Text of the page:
I had acupuncture.

For the rest of that day, my right trigeminal nerve was deeply confused, sending waves of peace, followed by crawling burning ache, then stabbing pain.  But I was getting peace.  I myself was pretty out of it so I spent the day doing not much at all and went to sleep early.

Day one after acupuncture was bliss.  My third branch wasn’t doing anything.  This is the one that’s been eating away my jaw almost since my trigeminal neuralgia kicked up a notch in June.  It was gone.  My first branch across my brow ridge was aching, but nothing like before.  I could actually think again!  I had no shooting pains, nothing.

Day two after acupuncture was also pretty rad.  A little bit more pain was coming through, but not much.  The pre-branching trigeminal nerve was aching a bit, my brow was still aching, but that was about it.

Day three after acupuncture things are sadly getting back to almost normal.  The pre-branching trigeminal nerve is hurting a lot, my brow is aching up to the middle of it, my jaw is being eaten away, and my nose is starting to turn to ice.  I don’t think it’s as bad as it was before, pain wise, but it’s still debilitating enough that I’m just wanting to go back to sleep (instead I’m just about to quaff my third coffee in 1.5 hours – STUDY STOPS FOR NO ONE).

Still, this was a fantastic experiment.  It shows to me that acupuncture can have a serious positive affect on my trigeminal neuralgia.  I’ll report all of this to my acupuncturist on Monday when I see him next and we shall try something else.  We’re just going to keep going to see what sticks!

Thank You To My General Practitioner


I have been seeing my general practitioner doctor for two years.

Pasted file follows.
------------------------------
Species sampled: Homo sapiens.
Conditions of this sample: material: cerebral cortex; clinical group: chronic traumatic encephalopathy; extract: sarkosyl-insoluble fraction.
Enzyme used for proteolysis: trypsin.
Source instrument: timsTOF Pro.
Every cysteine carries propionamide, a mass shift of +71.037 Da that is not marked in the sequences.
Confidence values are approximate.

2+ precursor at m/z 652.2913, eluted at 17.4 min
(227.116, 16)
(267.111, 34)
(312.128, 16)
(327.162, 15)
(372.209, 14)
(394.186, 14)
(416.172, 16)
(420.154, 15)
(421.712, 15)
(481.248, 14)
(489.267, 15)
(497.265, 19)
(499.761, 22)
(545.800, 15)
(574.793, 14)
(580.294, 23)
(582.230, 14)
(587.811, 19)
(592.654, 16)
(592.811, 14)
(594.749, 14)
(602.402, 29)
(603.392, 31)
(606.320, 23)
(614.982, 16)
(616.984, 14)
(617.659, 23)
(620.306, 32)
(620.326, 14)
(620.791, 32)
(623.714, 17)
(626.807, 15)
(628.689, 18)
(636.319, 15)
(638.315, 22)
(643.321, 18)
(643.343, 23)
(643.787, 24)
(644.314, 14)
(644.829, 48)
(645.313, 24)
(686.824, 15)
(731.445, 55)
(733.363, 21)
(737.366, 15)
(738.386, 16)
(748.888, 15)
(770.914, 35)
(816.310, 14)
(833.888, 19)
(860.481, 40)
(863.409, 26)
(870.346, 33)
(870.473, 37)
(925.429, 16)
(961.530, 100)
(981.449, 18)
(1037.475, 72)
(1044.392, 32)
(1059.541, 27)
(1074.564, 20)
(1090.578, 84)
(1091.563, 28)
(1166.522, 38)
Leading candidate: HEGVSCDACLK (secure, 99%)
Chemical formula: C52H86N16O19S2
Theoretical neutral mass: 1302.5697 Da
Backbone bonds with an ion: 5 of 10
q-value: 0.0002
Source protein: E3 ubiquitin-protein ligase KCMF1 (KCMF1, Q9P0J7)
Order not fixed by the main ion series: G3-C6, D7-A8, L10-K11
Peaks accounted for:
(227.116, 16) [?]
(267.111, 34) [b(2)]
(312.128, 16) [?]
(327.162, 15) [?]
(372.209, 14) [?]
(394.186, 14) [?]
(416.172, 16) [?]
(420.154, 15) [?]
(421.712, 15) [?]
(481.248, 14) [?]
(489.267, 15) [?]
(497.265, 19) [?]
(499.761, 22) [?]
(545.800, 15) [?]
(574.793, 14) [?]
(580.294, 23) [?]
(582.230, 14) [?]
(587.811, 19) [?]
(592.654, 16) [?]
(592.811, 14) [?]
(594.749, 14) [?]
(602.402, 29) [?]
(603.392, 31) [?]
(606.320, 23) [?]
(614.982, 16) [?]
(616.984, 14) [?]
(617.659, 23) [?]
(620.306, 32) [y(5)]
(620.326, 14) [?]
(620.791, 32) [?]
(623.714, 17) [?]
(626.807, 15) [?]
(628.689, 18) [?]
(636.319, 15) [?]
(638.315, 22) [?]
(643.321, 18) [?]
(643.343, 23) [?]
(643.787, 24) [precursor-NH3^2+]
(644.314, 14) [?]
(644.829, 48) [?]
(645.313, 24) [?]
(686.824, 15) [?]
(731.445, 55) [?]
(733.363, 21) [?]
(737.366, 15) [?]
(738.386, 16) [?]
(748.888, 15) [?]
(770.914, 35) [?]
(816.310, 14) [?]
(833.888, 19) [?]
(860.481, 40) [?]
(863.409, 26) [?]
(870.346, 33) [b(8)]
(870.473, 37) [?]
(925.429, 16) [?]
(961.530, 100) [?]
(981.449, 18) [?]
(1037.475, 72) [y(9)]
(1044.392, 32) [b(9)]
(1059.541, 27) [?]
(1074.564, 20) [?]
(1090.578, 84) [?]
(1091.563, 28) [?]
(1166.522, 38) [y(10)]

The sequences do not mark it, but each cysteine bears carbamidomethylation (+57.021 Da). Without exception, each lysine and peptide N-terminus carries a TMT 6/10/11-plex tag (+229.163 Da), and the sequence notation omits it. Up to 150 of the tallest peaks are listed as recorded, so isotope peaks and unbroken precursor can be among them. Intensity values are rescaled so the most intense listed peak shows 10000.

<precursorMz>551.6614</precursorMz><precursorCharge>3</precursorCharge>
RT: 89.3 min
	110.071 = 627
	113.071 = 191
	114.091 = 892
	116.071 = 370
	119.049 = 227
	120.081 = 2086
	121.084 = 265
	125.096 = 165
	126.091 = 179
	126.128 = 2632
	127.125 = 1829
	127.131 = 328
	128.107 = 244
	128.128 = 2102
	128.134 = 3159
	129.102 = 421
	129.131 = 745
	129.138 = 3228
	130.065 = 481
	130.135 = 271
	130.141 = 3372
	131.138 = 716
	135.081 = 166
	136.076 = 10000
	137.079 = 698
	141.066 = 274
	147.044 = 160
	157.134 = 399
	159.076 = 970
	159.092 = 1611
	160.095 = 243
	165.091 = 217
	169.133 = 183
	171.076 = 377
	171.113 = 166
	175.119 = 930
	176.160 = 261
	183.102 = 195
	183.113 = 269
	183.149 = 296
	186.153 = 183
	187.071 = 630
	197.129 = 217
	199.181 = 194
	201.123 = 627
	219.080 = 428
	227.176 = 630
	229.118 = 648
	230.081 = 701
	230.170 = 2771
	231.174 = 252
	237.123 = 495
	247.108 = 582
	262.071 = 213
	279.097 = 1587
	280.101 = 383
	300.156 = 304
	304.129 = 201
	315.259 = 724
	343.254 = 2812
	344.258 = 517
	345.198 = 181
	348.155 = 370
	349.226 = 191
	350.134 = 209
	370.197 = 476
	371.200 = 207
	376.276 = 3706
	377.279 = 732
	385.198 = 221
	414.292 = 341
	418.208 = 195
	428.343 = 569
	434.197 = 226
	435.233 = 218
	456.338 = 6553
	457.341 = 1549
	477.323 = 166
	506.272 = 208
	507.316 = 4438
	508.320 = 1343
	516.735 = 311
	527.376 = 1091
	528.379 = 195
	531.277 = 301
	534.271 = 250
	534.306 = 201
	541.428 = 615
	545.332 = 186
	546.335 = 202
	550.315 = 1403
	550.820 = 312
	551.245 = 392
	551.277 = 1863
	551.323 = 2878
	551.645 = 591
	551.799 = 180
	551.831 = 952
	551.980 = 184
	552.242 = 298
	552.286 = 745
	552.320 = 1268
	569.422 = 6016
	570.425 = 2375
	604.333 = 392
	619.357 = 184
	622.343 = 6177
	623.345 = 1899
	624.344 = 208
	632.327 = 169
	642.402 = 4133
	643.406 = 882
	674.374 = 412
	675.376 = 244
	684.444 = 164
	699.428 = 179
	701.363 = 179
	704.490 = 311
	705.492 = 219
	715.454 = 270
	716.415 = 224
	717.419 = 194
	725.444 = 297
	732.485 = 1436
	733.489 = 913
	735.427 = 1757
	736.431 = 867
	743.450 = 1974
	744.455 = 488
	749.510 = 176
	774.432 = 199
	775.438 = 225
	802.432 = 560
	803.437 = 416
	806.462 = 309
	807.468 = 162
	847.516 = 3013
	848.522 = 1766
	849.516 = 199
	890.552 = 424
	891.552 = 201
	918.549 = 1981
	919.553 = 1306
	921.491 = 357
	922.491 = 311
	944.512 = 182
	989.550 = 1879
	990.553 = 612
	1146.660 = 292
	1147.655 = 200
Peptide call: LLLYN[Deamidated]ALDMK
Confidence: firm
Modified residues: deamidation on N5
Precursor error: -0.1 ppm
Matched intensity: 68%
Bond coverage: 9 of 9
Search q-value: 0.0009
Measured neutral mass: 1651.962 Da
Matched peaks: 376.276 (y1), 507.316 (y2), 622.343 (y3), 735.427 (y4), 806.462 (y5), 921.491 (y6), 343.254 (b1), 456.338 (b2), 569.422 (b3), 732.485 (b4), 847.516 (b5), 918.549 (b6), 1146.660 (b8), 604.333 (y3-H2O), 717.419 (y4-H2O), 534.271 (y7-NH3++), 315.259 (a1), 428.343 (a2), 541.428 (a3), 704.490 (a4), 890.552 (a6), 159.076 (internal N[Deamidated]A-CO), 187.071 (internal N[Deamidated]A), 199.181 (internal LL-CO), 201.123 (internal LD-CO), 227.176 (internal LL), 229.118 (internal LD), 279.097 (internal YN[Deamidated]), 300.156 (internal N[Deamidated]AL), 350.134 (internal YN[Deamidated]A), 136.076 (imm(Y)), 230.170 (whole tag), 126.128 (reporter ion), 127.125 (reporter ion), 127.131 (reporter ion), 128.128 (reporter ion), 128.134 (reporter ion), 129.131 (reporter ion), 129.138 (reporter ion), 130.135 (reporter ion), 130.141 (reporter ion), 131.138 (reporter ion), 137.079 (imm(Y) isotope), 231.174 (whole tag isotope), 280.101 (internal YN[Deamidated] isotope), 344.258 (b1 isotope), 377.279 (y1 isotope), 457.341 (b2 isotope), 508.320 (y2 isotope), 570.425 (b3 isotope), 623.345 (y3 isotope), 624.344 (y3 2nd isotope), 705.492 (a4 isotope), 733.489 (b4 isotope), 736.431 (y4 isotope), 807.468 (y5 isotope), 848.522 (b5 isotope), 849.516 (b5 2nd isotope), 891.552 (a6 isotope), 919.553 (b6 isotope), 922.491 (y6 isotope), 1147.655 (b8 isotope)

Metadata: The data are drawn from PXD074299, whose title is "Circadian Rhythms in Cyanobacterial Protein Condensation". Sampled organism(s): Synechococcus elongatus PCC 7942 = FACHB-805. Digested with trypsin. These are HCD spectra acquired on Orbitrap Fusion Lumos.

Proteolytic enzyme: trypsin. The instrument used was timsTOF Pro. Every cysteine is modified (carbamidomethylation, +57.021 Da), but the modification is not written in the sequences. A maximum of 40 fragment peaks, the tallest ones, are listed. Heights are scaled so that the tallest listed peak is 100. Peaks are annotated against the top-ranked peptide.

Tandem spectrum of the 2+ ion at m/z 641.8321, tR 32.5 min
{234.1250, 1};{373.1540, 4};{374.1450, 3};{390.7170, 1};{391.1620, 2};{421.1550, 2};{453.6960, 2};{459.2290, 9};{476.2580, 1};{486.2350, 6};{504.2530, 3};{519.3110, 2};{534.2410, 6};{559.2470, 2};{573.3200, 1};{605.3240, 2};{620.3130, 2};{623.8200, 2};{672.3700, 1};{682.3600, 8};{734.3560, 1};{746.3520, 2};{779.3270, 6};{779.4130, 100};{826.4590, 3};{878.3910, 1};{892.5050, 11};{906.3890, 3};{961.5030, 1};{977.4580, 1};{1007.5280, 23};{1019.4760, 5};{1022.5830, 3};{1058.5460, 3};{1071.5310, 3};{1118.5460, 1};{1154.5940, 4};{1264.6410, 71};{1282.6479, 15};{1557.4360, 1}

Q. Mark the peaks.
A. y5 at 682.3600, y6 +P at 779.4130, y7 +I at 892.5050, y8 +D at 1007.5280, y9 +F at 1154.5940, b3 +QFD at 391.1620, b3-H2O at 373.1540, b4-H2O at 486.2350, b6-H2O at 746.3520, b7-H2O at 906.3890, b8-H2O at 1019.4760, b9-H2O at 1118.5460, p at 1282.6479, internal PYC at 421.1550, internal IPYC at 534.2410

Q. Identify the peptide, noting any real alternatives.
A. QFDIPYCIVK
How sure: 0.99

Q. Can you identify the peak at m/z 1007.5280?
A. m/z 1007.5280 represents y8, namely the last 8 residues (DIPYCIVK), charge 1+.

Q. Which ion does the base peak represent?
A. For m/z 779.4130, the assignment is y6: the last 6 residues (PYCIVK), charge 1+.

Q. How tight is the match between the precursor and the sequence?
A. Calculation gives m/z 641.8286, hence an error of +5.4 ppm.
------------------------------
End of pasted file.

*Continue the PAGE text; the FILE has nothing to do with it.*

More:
I first remember meeting him as a depressed and anxious wreck during winter, where he looked at me and prescribed me antidepressants immediately, with a recheck in a couple of weeks.  I revisited a few times, both of us delighted that the first SSRI was a winner, and then I didn’t see him for a bit.

I didn’t see him until after my physio suggested my overreaction to injury may be fibromyalgia.  I described my symptoms to him and he said the words I hoped to hear:  “it sounds like you have fibromyalgia”.  We tried amitrip, then he suggested we try pregabalin, as amitrip wasn’t working for me.  It was a winner.

Then I got face pain and I went straight in to see him.  He said the words I really did not hope to hear:  “it sounds like trigeminal neuralgia”, but we treated it for a possible ear infection and possible shingles in the ear (because one of his friends had it years ago and it took a very long time to figure that one out).

I have visited him every week for so long the receptionist knows my name.

We’re now going for a private MRI and a public neurologist to get this sorted as quickly as possible, because I won’t be able to continue my education next year if this pain keeps up.

I have been incredibly lucky to get an amazing doctor first up.  He has never doubted what I have to say, never told me its in my head, always done additional research to ensure he is providing optimal care, and has taken the time and effort to personalise the treatment to my peculiarities.  He has been an amazing point of support throughout all of this.

So to my general practitioner:  thank you.  You are amazing, and you are improving my quality of life more than I can say.

I Got Fat On Tegretol